In most cases dunnage materials (like polystyrene foam peanuts) can be minimized simply by reducing box size. <br />IKEA, the Swedish retailer of unassembled furniture, emphasizes cube minimization to the point that it ships pillows vacuum-packed. <br />
Cube minimization is most important for lightweight products such as assembled lawn furniture that cubes out a transport vehicle before weight limits are reached.<br />For example, substituting plastic bottles for glass significantly increases the number of bottles that can be transported in a trailer. <br />
Unitization<br />The process of grouping master cartons into one physical unit for material handling or transport.<br />The concept of containerization includes all forms of unitization, from taping two master cartons together to the use of specialized transportation equipment.<br />All types of containerization have the basic objective of increasing material-handling efficiency. <br />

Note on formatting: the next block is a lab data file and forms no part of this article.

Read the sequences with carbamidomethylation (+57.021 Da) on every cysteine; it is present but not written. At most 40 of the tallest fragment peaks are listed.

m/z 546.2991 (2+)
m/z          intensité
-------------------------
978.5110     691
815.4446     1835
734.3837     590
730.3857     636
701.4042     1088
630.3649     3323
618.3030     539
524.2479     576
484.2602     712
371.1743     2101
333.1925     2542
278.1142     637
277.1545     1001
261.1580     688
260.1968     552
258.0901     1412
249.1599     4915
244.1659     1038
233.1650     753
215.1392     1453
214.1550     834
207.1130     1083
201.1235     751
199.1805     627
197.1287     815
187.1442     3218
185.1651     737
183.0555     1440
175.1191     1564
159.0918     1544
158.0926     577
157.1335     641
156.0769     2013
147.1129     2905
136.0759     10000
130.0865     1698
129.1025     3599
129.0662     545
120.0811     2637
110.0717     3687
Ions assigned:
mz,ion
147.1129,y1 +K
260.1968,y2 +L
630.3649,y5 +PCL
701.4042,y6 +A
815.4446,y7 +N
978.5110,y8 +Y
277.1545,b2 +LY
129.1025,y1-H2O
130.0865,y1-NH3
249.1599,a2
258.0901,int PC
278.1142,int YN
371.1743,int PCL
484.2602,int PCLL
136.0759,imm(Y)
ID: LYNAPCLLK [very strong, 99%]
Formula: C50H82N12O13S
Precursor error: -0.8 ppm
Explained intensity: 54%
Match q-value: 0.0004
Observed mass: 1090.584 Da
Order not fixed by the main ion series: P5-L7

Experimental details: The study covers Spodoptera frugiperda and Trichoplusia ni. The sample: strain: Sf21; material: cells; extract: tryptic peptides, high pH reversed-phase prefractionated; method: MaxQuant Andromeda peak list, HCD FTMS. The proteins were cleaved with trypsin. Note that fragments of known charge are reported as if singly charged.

Unit loads provide many benefits over handling individual master cartons.<br />First, unloading time and congestion at destination are minimized.<br />Second, product shipped in unit load quantities facilitates materials handling. In bound shipment verification is also simplified as receipts can be bar coded. Inventory can be positioned rapidly for order selection.<br />
Finally, in-transit damage is reduced by unit load shipping and specialized transportation equipment.<br />
Benefits<br />Reduces damage in handling<br />Reduces pilferage<br />Reduces protective packaging requirements<br />Provides greater protection from environment<br />Provides a shipment unit that can be used many times repeatedly.<br />
Communication<br />The third important logistical packaging function is communication, or information transfer. <br />This function is becoming increasingly critical to provide content identification, tracking, and handling.<br />The most obvious communications role is identifying package contents for all channel members. <br />